Another economic benefit of conservation can be its positive impact on property values. The proximity to protected green spaces is a coveted amenity for many homeowners, who are willing to pay a premium for such access. This phenomenon, often referred to as the "amenity effect," typically translates into higher real estate values and, subsequently, increased property tax revenues. This boost in municipal finances is significant for local governments, providing additional resources for community services and infrastructure.

The TPL's study in the Thousand Islands area provides a clear demonstration of this effect, revealing a substantial increase in the value of properties near conserved lands. Notably, properties within close proximity to these spaces saw a remarkable appreciation in value, further cementing the argument that conservation efforts directly contribute to enhancing economic wealth and stability within communities.

Ecosystem Services Save Money

The preservation of natural ecosystems offers a suite of benefits known as ecosystem services, which may include but are not limited to clean air and water, pollination of crops, and natural flood control. These services, often taken for granted, play a crucial role in sustaining life and reducing the need for costly artificial infrastructure. By maintaining these natural systems through conservation efforts, communities can achieve significant savings in infrastructure costs and reduce the risks associated with natural disasters.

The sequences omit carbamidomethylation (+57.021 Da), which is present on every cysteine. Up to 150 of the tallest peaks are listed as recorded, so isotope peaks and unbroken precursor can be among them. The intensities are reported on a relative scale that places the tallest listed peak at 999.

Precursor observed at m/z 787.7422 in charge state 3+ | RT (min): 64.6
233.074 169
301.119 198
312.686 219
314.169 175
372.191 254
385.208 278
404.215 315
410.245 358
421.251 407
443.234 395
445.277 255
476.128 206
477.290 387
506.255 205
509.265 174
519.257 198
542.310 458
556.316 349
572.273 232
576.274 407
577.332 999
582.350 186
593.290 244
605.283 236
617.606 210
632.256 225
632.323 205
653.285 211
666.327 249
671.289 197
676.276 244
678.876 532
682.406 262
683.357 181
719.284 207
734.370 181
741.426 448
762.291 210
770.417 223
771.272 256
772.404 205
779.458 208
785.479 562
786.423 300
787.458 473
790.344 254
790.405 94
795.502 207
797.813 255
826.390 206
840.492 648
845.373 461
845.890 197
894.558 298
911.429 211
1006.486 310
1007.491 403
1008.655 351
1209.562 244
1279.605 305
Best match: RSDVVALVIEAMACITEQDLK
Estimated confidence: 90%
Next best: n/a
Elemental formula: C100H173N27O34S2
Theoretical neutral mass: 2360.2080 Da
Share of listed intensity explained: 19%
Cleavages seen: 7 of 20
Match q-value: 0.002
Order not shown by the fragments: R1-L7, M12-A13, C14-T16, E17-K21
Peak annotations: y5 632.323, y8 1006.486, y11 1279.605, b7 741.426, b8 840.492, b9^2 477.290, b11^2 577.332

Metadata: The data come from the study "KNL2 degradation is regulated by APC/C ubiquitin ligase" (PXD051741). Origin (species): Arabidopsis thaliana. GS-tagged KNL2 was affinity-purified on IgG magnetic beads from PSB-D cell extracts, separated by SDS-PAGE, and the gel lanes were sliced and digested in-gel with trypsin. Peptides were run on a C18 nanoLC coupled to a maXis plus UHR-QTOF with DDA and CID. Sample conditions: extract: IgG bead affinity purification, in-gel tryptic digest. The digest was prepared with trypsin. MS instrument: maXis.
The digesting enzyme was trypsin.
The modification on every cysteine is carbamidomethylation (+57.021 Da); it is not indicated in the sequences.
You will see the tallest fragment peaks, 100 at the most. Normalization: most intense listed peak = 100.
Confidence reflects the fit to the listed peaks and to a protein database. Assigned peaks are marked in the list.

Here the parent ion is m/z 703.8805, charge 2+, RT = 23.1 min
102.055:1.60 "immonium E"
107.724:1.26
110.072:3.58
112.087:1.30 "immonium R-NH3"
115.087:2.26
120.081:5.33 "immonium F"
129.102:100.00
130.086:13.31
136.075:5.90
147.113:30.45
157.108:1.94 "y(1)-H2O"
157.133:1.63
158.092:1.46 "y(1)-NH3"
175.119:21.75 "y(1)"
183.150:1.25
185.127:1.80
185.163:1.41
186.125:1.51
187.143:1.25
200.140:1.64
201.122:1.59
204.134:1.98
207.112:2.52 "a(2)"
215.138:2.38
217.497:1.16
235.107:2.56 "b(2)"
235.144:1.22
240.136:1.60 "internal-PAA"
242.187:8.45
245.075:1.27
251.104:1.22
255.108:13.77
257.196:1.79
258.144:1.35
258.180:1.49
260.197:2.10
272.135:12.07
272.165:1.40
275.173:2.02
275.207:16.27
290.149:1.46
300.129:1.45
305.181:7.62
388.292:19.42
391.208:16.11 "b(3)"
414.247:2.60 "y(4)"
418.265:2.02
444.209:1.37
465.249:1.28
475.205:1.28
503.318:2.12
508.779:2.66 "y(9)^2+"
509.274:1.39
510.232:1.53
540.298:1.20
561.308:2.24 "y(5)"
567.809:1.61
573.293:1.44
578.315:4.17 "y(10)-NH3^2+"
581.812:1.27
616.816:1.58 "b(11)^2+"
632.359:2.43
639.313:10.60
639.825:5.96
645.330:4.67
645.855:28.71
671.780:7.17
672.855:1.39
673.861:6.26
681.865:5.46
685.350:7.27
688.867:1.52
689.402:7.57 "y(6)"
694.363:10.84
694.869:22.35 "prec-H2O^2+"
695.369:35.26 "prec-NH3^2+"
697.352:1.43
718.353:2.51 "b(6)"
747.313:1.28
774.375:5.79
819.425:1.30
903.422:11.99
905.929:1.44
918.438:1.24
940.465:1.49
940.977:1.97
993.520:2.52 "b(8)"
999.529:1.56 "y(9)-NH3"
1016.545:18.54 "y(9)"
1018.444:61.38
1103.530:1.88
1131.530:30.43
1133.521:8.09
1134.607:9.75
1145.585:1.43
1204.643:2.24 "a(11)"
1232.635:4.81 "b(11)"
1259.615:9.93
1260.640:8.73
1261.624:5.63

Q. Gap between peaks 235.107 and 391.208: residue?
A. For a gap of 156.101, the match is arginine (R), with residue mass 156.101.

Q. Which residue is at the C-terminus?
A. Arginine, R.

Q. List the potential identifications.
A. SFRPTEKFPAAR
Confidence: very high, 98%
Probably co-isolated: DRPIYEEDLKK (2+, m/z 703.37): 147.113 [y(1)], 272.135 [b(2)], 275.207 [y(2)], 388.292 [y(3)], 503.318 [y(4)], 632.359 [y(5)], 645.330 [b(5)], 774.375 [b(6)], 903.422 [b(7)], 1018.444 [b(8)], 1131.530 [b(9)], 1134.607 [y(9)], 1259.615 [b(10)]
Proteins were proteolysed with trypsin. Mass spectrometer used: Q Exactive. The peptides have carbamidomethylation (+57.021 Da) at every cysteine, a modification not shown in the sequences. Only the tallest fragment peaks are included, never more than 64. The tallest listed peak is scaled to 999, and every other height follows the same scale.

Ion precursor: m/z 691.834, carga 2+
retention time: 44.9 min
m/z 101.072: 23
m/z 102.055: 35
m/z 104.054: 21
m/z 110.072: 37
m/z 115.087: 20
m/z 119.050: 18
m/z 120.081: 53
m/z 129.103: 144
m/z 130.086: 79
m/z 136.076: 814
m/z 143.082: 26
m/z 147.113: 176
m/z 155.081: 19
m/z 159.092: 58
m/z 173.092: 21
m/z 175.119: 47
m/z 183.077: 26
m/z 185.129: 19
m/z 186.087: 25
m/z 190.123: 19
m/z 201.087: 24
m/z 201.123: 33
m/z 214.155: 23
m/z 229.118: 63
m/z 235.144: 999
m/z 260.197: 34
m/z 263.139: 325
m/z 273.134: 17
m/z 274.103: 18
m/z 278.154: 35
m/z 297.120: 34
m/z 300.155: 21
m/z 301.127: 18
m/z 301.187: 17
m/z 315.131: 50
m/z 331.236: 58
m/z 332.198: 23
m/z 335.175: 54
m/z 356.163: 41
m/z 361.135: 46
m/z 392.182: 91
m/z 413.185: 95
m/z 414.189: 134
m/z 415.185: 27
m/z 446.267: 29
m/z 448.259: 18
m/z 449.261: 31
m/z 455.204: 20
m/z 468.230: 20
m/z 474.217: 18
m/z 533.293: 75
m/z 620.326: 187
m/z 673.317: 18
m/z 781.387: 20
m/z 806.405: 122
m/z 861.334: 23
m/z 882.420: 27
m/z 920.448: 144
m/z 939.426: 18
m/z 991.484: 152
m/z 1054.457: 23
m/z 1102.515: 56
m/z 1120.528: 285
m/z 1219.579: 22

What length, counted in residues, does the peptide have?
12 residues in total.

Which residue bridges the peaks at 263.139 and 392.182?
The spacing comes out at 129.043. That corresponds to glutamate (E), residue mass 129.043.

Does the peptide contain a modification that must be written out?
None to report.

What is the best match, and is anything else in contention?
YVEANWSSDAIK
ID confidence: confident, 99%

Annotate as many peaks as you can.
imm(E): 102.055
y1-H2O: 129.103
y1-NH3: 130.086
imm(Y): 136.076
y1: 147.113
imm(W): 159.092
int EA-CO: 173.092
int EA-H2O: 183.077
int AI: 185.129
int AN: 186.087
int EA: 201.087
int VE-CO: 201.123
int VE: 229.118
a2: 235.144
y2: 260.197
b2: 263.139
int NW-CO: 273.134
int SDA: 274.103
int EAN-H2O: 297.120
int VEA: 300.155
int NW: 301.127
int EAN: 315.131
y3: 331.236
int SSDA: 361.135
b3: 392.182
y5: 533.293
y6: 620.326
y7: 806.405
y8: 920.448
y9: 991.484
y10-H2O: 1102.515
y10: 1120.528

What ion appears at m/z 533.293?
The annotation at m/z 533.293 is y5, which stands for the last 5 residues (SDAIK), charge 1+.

Case studies, such as the dam removals in Woodbridge, Connecticut and Taunton, Massachusetts, highlight how conservation strategies can mitigate flood risks while restoring natural ecosystems, leading to both environmental and economic benefits. Similarly, New York City's reliance on conserved lands for clean water showcases how conservation can preempt the need for expensive water treatment facilities, saving billions in potential costs.

Climate Mitigation

The role of conserved forests and wetlands in climate mitigation cannot be overstated. These natural carbon sinks are vital in the global effort to reduce atmospheric CO2 levels, offering a natural solution to a pressing global challenge.

Investing in conservation as a strategy for climate mitigation not only contributes to reducing greenhouse gas emissions but also presents a cost-effective approach to managing climate-related risks and damages. This dual benefit reinforces the value of conservation in economic terms, highlighting its potential to save costs associated with climate change adaptation and damage repair.


Conservation should be viewed not only as an ethical commitment to protecting our planet but also as a potential strategic economic investment. The myriad benefits that flow from conservation efforts—ranging from boosted tourism and recreation to increased property values and cost savings from ecosystem services—underscore the substantial ROI that these initiatives can yield. Recognizing and quantifying these economic benefits is essential for policymakers, land managers, and stakeholders, enabling informed decisions that balance environmental preservation with economic development.

As we move forward in the 21st century, the case for investing in nature becomes increasingly compelling, offering a pathway to not only safeguard the environment but create financial ROI for land developers, home owners, and the regional economy.